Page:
A rather watery weekend

st-ives

Something fairly unusual happened to me last weekend. I had a phone call out of the blue last week from someone I’ve never met asking if I’d like to go sailing with him on the Broads. Apparently someone I used to work with had passed my number on to him. Being at a bit of a loose end I naturally said yes and pottered down to the marina to get out on the river.

A number of things should have rung alarm bells as soon as I arrive. Firstly it’s blowing an absolute hooley, as we in Norfolk refer to gale force gusting winds, hardly ideal sailing conditions. Secondly this bloke’s boat is in fact a tiny rowing boat with a single mainsheet precariously attached. Thirdly the guy is partially sighted. By that I mean he really can’t see very much at all. So whilst, he has spent years on and around boats and can find his way about with natural ease, he can’t help with any of the general navigation, dodging other boats, swans, the bank etc.

It is at this point that it strikes me that I haven’t been sailing in years, hadn’t stepped foot on a vessel for quite some time. Not a great time to recall my own failings, but by this point the ‘boat’ is already in the water and I’m pretty committed.

At first it’s all going well, Tom, as he actually knew what he was doing, is taking care of the sail, and I, with virtually zero sailing experience, am in charge of the tiller. With a fierce wind behind us we very nearly take off upriver. After a few false starts, I think I’m starting to get the hang of this boating lark, and the (very) strong winds are keeping all other would-be sailors off the water for the time being, giving me plenty of river to weave across, as I struggle to get control of our tiny vessel. Another disadvantage of Tom’s disability is that he can’t see when I’m about to make a turn and if you’ve ever been in a boat before you’ll know that turning with a sail invariably sends the boom sweeping across the deck, meaning I have to shout a warning each time, which of course I frequently forget to do.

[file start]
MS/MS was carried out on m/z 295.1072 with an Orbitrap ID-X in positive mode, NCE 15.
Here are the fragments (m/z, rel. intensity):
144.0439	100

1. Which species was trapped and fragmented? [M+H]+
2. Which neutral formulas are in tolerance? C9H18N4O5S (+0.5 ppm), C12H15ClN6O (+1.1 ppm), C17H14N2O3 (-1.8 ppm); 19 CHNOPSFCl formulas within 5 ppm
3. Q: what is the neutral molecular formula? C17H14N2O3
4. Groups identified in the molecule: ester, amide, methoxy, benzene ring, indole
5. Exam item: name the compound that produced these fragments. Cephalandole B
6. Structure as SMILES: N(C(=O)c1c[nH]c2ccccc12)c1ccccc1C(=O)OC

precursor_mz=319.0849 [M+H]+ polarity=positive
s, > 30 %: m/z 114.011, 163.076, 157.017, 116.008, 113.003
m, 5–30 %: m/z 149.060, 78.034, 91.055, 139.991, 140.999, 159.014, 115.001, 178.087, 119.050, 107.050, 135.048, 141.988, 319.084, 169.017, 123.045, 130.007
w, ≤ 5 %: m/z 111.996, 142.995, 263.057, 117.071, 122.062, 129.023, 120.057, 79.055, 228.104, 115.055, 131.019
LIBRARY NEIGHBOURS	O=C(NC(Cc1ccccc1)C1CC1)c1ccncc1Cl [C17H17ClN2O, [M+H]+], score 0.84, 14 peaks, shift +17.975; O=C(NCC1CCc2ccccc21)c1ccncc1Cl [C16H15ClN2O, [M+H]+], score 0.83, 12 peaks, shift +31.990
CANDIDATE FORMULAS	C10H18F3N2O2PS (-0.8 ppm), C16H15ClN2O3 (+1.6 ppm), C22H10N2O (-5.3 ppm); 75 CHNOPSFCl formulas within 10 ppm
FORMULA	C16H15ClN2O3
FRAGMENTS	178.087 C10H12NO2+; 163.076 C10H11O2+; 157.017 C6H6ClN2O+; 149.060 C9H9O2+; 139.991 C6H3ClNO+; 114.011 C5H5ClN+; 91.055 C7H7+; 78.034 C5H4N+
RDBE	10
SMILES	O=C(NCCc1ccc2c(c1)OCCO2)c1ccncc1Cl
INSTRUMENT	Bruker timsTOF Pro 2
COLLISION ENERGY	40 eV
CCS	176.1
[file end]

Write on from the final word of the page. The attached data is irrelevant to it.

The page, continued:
But it wasn’t until we turn back that the trouble really starts. As we’re now heading into the wind we’re hardly making any headway at all. Worse yet, any distance we do make across the river is lost turning through the wind to tac back across the river as the current is also flowing against us. All in all it’s probably just as well that Tom can’t see how far we haven’t got. An hour and half and maybe one hundred yards later we decide it’s probably time to admit defeat and flag down a passing yacht cruising under engines for a tow.

My watery escapades didn’t end there, however. A couple of days later I find myself in Cornwall for my dad’s 60th birthday and we’ve agreed to go out with some friends on a boat off the coast of St. Ives. Someone suggests that we might like to have a go at “ribbing” which sounds quite rude, but is apparently like water skiing, but instead of skis, you hang into an inflatable rubber disk.

ribbing

Yep, cold, wet, really good fun.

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